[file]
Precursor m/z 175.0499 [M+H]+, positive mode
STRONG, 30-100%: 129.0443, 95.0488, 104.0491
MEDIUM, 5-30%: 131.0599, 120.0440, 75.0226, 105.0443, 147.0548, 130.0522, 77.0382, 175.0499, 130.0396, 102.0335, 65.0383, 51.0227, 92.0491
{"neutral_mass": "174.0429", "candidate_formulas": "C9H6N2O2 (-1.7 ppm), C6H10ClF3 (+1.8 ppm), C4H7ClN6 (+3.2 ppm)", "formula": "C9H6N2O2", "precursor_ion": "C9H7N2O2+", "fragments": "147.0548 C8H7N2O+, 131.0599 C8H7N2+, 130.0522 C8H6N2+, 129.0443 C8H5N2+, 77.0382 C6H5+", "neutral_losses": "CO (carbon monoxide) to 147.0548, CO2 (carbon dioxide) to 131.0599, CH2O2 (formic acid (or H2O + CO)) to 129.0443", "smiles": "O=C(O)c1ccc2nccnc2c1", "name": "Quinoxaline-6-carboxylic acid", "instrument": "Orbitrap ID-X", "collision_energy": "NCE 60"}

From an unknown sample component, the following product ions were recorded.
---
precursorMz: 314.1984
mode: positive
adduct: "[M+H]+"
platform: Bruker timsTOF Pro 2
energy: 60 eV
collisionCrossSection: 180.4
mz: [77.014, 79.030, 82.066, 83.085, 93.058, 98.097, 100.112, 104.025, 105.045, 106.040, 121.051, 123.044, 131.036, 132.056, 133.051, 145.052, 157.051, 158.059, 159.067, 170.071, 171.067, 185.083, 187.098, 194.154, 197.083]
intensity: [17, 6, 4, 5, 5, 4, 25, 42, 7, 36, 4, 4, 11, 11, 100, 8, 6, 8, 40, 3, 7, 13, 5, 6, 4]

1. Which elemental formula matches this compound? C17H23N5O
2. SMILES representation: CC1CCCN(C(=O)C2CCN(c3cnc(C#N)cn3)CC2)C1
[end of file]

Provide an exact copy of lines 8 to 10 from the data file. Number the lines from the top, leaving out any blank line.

mode: positive
adduct: "[M+H]+"
platform: Bruker timsTOF Pro 2